She knows where she is, but she doesn’t know where to go. She stands still on 7th between two perpendicular streets, Gramercy Drive and Gramercy Place. The address one of the ladies jotted down is no help because neither Dr nor Pl is noted. But the actual problem is that the number is incorrect: 739 is nowhere to be found. A hot, heavy sensation springs up against Mrs. Nam’s spine, constricting her torso and neck. Today hasn’t been productive. Miles walked without an apartment found. Not even a prospect. Nothing to relay to the ladies, who will interrogate. And what will she tell her husband? Jino shifts his head. The tingly coolness of his other cheek pushes down on the coiling heat. Mrs. Nam stares at the buildings on the immediate corners of Drive and Place. She inhales and exhales again and makes her way back to Western Avenue.
Jino almost died—that’s what Mrs. Nam can say to her husband and the ladies. No, Jino almost got hit by a car. The latter doesn’t sound any better than the former. Neither is something good. Neither evokes sympathy. A tsk-tsk pity from the ladies and from her husband a loud reprimand or a loud silence. It just happened is no excuse. Aren’t you his mother?
She has set her son down and is holding his hand as they wait for the bus on 7th and Western. The front bumper spared them a few inches. At the time she was too shaken to do anything other than ensure that he was conscious. His eyes were open; he didn’t even cry. By bedtime, he will have forgotten today’s ordeal.
From the bus stop, she can see the site of the incident. The light on Western and Wilshire turns green, and traffic heads southbound in a scattered rush. She listens to the tires rolling over potholes and road reflectors as the cars rush through before the light turns red. Mrs. Nam squints. The faint silhouettes of a boy and a woman emerges from the headlights of an approaching car. The woman’s legs jerk like they’re about to snap off. Before she can reach him, the silhouettes and the speeding car disappear. Mrs. Nam blinks. Instead, the woman is on the sidewalk, kneeling in front of the boy, a wild look on her face. She’s shaking and smacking him, and he makes that expression. Mrs. Nam closes her eyes completely, but the afterimage burns through her eyelids.
Jino hasn’t made a single sound since the incident. He is holding onto her hand and his airplane. He looks straight ahead. Mrs. Nam wants to say something, but what can she say? He’s stoic, like his father, she thinks. Struggling to find the right words, she chooses: “Are you hungry?”
He doesn’t respond.
“What should we eat? Anything you want.” She squeezes his hand.
He finally looks up at her, blank-faced. His airplane points at the golden arches behind them. Normally, she wouldn’t feed him junk food, but she doesn’t want to end the day like this.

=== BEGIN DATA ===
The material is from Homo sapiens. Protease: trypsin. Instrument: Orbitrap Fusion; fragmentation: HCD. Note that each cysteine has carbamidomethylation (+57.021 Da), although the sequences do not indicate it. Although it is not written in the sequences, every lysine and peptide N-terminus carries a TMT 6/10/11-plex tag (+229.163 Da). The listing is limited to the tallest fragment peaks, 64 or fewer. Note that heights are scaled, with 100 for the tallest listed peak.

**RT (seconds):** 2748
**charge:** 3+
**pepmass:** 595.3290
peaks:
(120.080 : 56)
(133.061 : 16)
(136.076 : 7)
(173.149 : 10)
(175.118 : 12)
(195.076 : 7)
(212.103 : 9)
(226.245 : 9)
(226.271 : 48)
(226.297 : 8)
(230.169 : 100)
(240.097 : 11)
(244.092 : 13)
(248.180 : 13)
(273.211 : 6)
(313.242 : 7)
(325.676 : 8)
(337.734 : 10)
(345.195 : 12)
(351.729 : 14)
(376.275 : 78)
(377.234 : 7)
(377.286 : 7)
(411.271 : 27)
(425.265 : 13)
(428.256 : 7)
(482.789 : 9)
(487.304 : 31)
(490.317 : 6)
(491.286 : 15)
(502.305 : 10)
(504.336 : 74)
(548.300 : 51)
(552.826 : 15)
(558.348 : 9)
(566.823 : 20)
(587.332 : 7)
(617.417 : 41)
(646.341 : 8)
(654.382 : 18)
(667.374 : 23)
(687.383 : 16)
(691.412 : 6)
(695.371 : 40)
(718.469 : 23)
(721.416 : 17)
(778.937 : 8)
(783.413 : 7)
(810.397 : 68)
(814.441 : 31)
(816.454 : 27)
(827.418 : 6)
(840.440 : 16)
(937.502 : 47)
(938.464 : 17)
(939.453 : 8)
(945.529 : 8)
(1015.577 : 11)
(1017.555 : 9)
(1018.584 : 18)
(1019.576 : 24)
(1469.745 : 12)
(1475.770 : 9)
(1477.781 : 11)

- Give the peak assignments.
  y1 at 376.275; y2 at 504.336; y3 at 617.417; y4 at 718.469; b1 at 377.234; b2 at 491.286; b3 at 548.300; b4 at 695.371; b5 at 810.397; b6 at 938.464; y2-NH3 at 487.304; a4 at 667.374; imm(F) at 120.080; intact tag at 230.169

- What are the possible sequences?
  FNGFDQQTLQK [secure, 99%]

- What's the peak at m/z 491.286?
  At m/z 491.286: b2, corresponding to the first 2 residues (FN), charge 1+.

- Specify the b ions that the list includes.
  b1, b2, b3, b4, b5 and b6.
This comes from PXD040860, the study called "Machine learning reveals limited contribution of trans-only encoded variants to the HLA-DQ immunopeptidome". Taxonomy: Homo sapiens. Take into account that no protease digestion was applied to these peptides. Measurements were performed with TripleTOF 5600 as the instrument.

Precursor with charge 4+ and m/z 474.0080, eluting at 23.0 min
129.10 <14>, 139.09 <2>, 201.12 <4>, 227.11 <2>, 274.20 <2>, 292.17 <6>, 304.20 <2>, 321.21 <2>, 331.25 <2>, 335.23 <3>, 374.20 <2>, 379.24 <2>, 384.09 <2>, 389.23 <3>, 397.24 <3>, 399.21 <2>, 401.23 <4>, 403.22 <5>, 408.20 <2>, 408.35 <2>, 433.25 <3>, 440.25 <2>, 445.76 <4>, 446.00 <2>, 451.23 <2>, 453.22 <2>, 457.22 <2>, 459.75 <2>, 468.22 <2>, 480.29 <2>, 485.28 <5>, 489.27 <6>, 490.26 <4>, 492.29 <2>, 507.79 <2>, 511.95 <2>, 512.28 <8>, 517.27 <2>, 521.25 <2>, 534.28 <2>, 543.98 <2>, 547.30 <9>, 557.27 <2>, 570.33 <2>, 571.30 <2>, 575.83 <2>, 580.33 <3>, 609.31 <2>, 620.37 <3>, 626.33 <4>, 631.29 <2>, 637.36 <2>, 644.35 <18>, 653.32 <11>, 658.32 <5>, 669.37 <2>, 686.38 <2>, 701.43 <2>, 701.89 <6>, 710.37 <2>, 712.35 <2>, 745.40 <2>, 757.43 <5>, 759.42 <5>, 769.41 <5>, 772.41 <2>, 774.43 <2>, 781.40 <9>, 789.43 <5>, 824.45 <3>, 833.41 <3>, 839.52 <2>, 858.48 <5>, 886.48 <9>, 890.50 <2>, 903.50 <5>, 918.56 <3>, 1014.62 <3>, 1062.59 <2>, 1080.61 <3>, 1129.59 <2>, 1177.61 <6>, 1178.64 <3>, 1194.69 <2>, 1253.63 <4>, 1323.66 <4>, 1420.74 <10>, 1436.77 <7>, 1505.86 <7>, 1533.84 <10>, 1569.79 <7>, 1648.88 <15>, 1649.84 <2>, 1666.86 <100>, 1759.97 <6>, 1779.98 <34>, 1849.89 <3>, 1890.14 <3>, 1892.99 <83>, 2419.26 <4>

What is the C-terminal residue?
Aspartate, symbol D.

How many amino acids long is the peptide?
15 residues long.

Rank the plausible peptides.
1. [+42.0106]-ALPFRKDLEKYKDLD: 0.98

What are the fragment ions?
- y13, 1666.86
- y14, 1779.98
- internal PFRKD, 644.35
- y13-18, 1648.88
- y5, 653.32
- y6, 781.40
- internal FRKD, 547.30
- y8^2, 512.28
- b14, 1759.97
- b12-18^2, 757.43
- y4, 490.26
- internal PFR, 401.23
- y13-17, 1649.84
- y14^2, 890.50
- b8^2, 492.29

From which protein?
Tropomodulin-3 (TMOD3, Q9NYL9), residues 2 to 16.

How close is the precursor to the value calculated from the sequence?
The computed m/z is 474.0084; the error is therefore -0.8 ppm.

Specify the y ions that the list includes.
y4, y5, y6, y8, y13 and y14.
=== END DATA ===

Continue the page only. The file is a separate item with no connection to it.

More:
The fluorescent light is bright, and the smell of frying oil clings to Mrs. Nam’s clothes. They are sitting at a table at McDonald’s. He must be hungry because he hasn’t eaten anything since early afternoon. She has ordered a Happy Meal for him, nothing for herself. Mrs. Nam may be void of a husband at the moment, but she knows the absence can be much larger. A life without her husband she can live—I’m living it right now, she tells herself—but a life without her son? She shakes her head.
On Western Avenue, after the incident, after her heart stopped pounding and her hands stopped trembling, Mrs. Nam felt the same exhaustion from years ago during the screaming battles with Jino. During those nights, after the frustration subsided and her cheeks paled, she would gaze down at him until he quieted. She’d forget why she was shouting at her son, who was only calling out to her. She would put him back in his crib and observe his small, calm face.
Mrs. Nam notices the crust forming around her son’s nostril. She takes a napkin and swipes his runny nose. Jino is too busy savoring a sour pickle to notice her stealing one of his golden fries. She puts it in her mouth and chews pensively, as if it’s her first fry. It tastes different. Since she has spent the past hour acknowledging her faults, she admits as well how good fried potatoes are in Los Angeles.
From where Mrs. Nam sits on the bus, the sun is a thumbnail-distance away from the horizon. Jino is asleep. There are mostly women and children on this bus. No one speaks or cries.
She stares at the westbound traffic, all those people in their cars heading toward their mansions. Mrs. Nam shifts her eyes onto the creased piece of paper she’s been carrying around with her all day. The makeshift map with her notes. The streets of Koreatown confined to lines, matrices, and the four cardinal points: north, east, south, west. The ancient Chinese would say there is a fifth point, the center, which Mrs. Nam doesn’t recognize on her map. She believes in a sixth: the point where she is. She is not located anywhere on paper. She isn’t anywhere describable or tangible. She only knows she is heading east on Olympic Boulevard toward her friend’s cramped living room, that impossible couch.
Jino has his hand around Mrs. Nam’s thumb. She holds onto it. They’ve had a long day. She has one more thought in mind, this time about the immediate aftermath: the moment she grabbed Jino from the street was the moment she felt her heart beat against her ribs, not because of adrenaline but, for the first time in a long time, because of relief. That relief, brief and undetected, is now a permanent part of her. It has turned into physical sensations: the aching of her legs and arms. Her whole body is taut. She hopes her husband can feel her pain in his shoulders and knees right now. She hopes he will feel it continuously, because tomorrow she will be back on this bus and other buses. During the miles she will walk to wherever she needs to go, her feet will hurt because of the distance she walked and ran today. Tomorrow she will be less apologetic and ask more questions and have fewer qualms. But tonight, before going to work, she will call her husband and tell him what she’s endured.
What “Cardinal Points” doesn’t say, about Mrs. Nam’s search for a place she can afford (metaphysically as well as economically), is touching and absorbing. Ko writes with care and economy, and his story rewards a careful reading."
—C. Michael Curtis